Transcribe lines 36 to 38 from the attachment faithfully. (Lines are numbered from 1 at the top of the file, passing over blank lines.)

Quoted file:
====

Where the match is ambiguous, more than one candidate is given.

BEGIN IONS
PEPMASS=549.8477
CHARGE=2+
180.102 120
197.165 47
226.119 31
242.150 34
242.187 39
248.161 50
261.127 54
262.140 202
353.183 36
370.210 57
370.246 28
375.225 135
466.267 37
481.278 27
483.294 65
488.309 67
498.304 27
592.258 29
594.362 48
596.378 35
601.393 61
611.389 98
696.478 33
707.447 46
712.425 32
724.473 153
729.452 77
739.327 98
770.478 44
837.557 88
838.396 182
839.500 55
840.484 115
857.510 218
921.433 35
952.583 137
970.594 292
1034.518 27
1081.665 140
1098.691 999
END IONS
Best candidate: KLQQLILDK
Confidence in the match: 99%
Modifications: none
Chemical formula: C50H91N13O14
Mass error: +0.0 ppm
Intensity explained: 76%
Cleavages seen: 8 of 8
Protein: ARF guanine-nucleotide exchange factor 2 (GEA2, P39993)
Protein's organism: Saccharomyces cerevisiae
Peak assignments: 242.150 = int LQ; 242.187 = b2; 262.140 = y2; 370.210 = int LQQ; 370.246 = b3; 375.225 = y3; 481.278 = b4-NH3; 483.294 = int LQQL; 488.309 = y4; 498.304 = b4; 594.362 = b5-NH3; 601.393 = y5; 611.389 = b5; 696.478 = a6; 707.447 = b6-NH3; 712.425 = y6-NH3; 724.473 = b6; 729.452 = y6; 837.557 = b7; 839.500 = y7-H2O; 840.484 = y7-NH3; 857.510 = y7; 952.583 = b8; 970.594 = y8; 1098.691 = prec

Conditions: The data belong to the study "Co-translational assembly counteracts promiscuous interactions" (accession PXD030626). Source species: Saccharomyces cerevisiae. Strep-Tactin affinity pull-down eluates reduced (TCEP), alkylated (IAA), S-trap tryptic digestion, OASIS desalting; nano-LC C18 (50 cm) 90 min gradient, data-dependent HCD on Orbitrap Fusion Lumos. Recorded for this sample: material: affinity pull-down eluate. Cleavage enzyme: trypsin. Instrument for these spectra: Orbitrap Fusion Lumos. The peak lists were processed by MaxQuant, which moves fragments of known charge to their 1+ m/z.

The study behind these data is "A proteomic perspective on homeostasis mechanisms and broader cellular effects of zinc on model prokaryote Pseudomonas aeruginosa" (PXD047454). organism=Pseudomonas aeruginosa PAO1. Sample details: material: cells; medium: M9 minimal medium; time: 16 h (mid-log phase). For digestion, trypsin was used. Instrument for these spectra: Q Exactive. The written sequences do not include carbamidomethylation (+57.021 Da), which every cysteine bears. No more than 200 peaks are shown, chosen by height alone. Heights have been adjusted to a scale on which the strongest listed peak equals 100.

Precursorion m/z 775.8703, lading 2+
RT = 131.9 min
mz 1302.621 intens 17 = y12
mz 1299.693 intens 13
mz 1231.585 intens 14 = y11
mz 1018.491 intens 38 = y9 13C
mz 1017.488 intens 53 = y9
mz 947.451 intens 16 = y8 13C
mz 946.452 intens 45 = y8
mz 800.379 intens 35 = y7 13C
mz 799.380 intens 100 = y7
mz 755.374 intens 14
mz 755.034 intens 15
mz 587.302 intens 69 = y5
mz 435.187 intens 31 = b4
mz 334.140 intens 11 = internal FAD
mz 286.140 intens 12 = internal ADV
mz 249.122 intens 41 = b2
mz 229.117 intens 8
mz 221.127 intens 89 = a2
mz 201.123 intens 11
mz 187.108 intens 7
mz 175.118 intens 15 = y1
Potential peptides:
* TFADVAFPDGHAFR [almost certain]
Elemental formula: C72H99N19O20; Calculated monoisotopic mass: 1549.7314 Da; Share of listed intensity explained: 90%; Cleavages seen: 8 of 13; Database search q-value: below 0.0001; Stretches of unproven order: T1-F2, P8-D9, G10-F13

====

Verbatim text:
839.500 55
840.484 115
857.510 218